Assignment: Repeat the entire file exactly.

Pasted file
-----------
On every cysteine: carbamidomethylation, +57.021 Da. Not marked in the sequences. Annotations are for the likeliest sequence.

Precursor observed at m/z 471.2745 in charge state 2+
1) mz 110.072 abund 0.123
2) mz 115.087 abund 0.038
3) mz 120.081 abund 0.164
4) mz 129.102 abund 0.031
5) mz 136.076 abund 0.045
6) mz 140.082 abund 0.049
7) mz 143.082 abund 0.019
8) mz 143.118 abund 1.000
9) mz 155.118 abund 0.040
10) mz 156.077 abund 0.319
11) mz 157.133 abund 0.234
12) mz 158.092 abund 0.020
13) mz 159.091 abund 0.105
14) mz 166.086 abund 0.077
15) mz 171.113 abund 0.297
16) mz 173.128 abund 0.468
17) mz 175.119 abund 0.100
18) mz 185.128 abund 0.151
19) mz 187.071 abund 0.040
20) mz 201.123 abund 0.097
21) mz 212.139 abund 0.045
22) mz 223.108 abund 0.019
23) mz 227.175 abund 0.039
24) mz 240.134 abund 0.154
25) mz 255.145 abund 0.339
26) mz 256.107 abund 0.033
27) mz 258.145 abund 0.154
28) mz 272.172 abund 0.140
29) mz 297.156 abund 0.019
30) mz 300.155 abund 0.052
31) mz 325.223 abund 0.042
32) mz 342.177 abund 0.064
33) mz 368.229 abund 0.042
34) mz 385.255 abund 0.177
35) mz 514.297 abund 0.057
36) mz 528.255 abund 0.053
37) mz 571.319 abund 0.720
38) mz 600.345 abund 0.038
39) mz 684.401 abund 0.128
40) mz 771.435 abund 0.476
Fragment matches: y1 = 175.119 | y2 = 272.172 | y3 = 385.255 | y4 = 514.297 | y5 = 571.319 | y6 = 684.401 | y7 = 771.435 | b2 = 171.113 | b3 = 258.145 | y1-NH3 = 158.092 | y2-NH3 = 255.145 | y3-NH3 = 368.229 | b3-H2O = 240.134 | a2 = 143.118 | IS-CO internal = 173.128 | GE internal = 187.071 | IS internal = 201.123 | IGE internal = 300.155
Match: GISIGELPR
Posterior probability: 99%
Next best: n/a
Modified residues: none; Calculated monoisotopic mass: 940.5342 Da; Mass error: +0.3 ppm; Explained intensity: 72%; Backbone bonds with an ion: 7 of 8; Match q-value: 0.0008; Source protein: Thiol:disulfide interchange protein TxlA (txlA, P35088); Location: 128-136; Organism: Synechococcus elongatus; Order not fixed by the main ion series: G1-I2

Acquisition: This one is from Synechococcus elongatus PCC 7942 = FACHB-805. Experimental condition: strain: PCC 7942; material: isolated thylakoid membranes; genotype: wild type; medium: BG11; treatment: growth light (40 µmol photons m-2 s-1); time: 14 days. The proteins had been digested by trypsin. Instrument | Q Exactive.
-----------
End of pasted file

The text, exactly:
On every cysteine: carbamidomethylation, +57.021 Da. Not marked in the sequences. Annotations are for the likeliest sequence.

Precursor observed at m/z 471.2745 in charge state 2+
1) mz 110.072 abund 0.123
2) mz 115.087 abund 0.038
3) mz 120.081 abund 0.164
4) mz 129.102 abund 0.031
5) mz 136.076 abund 0.045
6) mz 140.082 abund 0.049
7) mz 143.082 abund 0.019
8) mz 143.118 abund 1.000
9) mz 155.118 abund 0.040
10) mz 156.077 abund 0.319
11) mz 157.133 abund 0.234
12) mz 158.092 abund 0.020
13) mz 159.091 abund 0.105
14) mz 166.086 abund 0.077
15) mz 171.113 abund 0.297
16) mz 173.128 abund 0.468
17) mz 175.119 abund 0.100
18) mz 185.128 abund 0.151
19) mz 187.071 abund 0.040
20) mz 201.123 abund 0.097
21) mz 212.139 abund 0.045
22) mz 223.108 abund 0.019
23) mz 227.175 abund 0.039
24) mz 240.134 abund 0.154
25) mz 255.145 abund 0.339
26) mz 256.107 abund 0.033
27) mz 258.145 abund 0.154
28) mz 272.172 abund 0.140
29) mz 297.156 abund 0.019
30) mz 300.155 abund 0.052
31) mz 325.223 abund 0.042
32) mz 342.177 abund 0.064
33) mz 368.229 abund 0.042
34) mz 385.255 abund 0.177
35) mz 514.297 abund 0.057
36) mz 528.255 abund 0.053
37) mz 571.319 abund 0.720
38) mz 600.345 abund 0.038
39) mz 684.401 abund 0.128
40) mz 771.435 abund 0.476
Fragment matches: y1 = 175.119 | y2 = 272.172 | y3 = 385.255 | y4 = 514.297 | y5 = 571.319 | y6 = 684.401 | y7 = 771.435 | b2 = 171.113 | b3 = 258.145 | y1-NH3 = 158.092 | y2-NH3 = 255.145 | y3-NH3 = 368.229 | b3-H2O = 240.134 | a2 = 143.118 | IS-CO internal = 173.128 | GE internal = 187.071 | IS internal = 201.123 | IGE internal = 300.155
Match: GISIGELPR
Posterior probability: 99%
Next best: n/a
Modified residues: none; Calculated monoisotopic mass: 940.5342 Da; Mass error: +0.3 ppm; Explained intensity: 72%; Backbone bonds with an ion: 7 of 8; Match q-value: 0.0008; Source protein: Thiol:disulfide interchange protein TxlA (txlA, P35088); Location: 128-136; Organism: Synechococcus elongatus; Order not fixed by the main ion series: G1-I2

Acquisition: This one is from Synechococcus elongatus PCC 7942 = FACHB-805. Experimental condition: strain: PCC 7942; material: isolated thylakoid membranes; genotype: wild type; medium: BG11; treatment: growth light (40 µmol photons m-2 s-1); time: 14 days. The proteins had been digested by trypsin. Instrument | Q Exactive.